Gay leaders need to be out of closet

December 4, 2014 Editorials Print Print

As the leader of a multinational technology corporation — specifically, the company responsible for putting iPhones in our pockets — Tim Cook is arguably one of the most powerful men alive today.

In an Oct. 30 editorial for Bloomberg Businessweek, Cook told the entire world — business colleagues and all — that he is not only homosexual, but proud of it.

“I’m proud to be gay, and I consider being gay among the greatest gifts God has given me,” Cook said.

“Being gay has given me a deeper understanding of what it means to be in the minority and provided a window into the challenges that people in other minority groups deal with every day.

“ … It’s been tough and uncomfortable at times, but it has given me the confidence to be myself, to follow my own path, and to rise above adversity and bigotry.”

While Cook isn’t the first openly gay CEO in history, his coming out editorial provides a new insight for those against equality rights.

Oklahoma Gov. Mary Fallin — who has publicly opposed equality rights for same-sex couples countless times — may own an iPhone.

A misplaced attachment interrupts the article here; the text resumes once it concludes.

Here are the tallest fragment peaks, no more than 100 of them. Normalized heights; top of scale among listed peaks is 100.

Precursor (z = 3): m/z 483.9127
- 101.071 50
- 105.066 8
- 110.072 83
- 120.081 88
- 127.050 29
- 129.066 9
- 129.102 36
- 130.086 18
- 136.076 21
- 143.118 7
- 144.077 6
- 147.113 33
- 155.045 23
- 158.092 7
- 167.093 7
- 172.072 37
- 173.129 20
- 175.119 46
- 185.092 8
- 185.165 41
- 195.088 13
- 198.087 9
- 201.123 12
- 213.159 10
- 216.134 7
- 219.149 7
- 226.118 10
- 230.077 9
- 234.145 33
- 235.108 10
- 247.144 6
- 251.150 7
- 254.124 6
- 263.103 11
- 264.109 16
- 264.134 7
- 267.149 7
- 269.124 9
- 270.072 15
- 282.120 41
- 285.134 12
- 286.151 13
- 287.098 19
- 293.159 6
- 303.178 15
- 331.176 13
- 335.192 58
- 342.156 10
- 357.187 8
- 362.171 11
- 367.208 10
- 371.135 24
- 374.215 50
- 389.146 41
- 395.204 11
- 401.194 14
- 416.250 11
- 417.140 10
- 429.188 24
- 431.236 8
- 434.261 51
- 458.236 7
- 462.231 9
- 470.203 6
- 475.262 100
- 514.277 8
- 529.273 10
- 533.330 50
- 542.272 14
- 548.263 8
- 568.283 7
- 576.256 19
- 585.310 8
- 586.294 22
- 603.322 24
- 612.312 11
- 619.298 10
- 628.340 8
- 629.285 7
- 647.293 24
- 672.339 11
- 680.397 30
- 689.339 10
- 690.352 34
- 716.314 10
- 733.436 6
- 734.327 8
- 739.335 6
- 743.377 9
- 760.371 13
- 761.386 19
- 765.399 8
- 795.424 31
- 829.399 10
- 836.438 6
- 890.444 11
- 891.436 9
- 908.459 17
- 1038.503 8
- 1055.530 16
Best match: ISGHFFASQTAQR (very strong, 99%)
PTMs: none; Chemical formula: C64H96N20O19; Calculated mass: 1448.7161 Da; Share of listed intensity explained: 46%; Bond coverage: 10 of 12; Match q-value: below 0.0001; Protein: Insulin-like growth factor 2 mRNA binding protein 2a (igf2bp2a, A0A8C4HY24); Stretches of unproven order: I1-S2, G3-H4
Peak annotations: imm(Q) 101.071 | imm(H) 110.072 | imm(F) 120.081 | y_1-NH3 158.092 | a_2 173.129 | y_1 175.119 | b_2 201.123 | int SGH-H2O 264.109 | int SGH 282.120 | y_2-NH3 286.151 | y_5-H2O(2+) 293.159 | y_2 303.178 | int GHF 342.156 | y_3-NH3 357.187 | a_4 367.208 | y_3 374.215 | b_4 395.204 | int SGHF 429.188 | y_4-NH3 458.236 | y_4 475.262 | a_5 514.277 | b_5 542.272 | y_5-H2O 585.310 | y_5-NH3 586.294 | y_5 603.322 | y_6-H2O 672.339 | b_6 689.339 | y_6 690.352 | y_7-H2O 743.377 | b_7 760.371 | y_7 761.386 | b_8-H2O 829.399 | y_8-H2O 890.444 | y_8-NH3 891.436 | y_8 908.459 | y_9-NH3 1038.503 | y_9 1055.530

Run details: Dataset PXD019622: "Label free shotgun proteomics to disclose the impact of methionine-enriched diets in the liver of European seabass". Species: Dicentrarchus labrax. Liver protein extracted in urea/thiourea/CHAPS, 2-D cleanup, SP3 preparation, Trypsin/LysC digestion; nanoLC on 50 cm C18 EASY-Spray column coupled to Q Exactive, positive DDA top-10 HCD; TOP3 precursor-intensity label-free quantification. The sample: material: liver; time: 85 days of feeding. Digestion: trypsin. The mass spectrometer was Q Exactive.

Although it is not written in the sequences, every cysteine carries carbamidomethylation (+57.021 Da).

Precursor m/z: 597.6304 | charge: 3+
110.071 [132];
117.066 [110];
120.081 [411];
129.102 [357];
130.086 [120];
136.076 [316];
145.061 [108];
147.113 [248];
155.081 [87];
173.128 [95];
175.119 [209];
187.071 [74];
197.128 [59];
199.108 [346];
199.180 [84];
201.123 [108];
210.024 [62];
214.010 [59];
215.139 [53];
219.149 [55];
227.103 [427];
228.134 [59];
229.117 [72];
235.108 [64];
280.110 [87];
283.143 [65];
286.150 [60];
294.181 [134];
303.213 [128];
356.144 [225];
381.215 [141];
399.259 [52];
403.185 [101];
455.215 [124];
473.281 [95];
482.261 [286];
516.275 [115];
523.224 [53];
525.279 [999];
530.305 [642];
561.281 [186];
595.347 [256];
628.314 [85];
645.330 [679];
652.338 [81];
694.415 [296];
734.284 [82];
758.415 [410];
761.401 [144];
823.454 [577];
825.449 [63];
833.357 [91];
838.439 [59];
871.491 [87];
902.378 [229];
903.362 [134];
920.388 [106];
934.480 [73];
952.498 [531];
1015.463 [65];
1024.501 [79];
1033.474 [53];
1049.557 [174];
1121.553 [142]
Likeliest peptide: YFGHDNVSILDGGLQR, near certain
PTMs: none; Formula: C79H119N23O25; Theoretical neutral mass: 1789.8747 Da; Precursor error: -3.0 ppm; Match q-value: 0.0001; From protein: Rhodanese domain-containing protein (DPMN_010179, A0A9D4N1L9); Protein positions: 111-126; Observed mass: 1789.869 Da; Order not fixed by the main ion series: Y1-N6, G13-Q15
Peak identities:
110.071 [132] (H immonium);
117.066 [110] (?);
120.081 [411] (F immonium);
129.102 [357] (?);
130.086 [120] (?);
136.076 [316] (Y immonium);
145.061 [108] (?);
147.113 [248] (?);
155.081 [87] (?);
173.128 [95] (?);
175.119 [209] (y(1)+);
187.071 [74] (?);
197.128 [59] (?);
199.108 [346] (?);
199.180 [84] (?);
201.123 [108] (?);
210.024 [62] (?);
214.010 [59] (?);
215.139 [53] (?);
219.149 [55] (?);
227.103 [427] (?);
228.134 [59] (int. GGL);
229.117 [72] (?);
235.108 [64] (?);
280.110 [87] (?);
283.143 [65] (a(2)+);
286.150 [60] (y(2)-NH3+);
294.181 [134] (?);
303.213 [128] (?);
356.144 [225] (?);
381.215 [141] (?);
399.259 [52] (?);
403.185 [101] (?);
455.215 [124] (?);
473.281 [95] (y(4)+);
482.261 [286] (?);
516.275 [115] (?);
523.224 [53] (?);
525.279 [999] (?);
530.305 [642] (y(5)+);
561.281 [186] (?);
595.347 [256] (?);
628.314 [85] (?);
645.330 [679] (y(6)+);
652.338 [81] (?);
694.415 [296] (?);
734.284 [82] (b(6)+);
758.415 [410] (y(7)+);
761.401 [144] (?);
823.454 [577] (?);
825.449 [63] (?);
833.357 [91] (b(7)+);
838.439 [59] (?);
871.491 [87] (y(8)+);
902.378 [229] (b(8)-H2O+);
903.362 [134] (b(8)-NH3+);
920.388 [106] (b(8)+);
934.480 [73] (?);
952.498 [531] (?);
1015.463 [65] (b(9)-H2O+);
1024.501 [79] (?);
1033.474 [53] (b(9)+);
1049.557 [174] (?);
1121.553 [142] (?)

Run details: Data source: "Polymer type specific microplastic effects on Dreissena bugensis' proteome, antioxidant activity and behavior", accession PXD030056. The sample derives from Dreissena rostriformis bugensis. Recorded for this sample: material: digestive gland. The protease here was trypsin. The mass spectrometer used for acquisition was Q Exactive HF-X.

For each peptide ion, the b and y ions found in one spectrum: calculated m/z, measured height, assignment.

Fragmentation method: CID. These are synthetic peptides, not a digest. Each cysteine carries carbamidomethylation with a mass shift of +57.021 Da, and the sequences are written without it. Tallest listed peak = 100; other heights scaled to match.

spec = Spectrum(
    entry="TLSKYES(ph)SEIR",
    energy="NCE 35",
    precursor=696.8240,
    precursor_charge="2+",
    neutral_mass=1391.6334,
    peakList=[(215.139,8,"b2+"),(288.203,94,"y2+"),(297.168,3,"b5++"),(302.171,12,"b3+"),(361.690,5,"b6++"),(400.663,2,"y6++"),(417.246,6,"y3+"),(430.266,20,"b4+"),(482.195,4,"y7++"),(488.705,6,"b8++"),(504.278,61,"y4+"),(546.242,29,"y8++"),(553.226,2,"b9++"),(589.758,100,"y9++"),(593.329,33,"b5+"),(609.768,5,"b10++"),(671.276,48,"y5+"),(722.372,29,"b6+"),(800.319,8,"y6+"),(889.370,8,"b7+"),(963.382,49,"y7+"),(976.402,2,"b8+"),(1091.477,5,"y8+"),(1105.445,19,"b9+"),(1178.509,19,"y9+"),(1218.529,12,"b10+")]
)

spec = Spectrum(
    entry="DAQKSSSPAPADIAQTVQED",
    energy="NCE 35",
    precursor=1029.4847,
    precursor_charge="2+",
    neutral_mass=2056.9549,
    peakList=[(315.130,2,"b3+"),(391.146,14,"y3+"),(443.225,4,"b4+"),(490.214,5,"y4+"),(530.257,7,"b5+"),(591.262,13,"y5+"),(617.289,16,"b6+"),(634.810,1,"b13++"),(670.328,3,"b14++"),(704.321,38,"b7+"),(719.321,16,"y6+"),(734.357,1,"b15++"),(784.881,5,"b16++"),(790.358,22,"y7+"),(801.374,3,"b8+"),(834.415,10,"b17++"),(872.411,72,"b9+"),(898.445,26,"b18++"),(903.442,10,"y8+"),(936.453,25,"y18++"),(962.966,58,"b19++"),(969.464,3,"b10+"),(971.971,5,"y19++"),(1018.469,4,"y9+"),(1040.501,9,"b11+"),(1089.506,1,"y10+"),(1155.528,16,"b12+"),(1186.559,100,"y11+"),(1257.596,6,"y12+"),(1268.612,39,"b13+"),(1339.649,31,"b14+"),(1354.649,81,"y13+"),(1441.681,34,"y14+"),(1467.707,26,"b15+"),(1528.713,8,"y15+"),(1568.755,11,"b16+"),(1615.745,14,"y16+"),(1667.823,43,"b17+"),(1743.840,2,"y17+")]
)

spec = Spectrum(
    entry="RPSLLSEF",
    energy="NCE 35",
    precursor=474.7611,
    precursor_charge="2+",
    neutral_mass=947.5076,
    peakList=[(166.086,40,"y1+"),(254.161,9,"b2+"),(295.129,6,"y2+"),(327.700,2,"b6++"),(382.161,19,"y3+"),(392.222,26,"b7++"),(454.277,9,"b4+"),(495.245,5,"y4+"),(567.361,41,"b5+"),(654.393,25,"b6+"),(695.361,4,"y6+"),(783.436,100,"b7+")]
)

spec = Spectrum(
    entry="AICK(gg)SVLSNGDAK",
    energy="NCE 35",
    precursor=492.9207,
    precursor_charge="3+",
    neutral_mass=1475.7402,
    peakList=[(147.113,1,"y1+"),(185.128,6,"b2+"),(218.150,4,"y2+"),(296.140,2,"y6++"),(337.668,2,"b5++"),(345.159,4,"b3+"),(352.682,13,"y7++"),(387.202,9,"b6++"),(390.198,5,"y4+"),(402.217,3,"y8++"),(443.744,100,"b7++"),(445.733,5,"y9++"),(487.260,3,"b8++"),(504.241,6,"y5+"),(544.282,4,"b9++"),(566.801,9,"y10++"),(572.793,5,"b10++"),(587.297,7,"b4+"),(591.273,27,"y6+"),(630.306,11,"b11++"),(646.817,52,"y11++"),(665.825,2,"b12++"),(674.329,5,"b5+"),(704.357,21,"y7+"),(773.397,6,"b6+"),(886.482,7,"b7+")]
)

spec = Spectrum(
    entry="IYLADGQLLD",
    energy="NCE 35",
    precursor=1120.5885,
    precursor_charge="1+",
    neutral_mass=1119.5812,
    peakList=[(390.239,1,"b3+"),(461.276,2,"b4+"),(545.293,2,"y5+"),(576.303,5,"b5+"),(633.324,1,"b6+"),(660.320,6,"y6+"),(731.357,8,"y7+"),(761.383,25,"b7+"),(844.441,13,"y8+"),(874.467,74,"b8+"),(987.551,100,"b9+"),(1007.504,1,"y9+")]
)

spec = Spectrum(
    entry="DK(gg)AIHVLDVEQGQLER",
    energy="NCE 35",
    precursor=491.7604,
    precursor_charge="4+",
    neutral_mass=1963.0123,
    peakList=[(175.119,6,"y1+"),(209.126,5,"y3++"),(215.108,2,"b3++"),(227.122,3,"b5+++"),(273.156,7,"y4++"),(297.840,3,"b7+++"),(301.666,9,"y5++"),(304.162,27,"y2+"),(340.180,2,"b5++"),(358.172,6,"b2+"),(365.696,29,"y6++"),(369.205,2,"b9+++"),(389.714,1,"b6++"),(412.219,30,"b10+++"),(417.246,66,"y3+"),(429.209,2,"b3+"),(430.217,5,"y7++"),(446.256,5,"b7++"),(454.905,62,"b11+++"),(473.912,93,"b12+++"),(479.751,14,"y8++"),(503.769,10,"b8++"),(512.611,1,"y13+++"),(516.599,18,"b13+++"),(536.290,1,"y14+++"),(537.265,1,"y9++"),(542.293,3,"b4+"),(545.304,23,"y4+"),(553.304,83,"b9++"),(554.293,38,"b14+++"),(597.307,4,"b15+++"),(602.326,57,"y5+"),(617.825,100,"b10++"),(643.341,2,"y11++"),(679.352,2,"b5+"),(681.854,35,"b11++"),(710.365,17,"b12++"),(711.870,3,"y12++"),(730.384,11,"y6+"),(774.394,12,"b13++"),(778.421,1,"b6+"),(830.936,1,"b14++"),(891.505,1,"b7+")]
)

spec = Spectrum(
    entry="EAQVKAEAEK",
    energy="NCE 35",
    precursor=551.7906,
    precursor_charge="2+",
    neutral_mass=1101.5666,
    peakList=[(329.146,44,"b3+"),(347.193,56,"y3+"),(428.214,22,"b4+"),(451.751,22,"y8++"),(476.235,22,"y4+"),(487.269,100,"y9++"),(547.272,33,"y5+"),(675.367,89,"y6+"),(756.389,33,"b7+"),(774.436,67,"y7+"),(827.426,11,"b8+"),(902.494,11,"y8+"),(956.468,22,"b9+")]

Texas Sen. Ted Cruz — a notorious conservative in this area of the U.S. — may use an iPhone too.

In short, there’s a gay man putting society’s most advanced technology in our pockets, our vehicles, our homes — and there’s nothing we can do to stop it.

Moreover, Cook’s presence at Apple is so significant that he’s ignited a surge of confidence among gay rights activists simply by acknowledging his own sexual oriention.

“I don’t consider myself an activist, but I realize how much I’ve benefited from the sacrifice of others,” Cook said.

“So if hearing that the CEO of Apple is gay can help someone struggling to come to terms with who he or she is, or bring comfort to anyone who feels alone, or inspire people to insist on their equality, then it’s worth the trade-off with my own privacy.”

In my opinion, major leaders of any sort should follow suit.

LGBT individuals are everywhere — and they’re just like anyone else. They command soldiers, lead congregations and inspire masses.

While I acknowledge the complications of coming out and understand there are setbacks to doing so, there’s more harm caused by staying silent than speaking out.

Besides, if you’re a major political leader, a wealthy businessman or perhaps a college president in a conservative state, your story can cause a significant impact and even prompt change.

Janis Ian from “Mean Girls” said it best:

“There are two kinds of evil people in this world — those who do evil stuff and those who see evil stuff being done and don’t try to stop it.”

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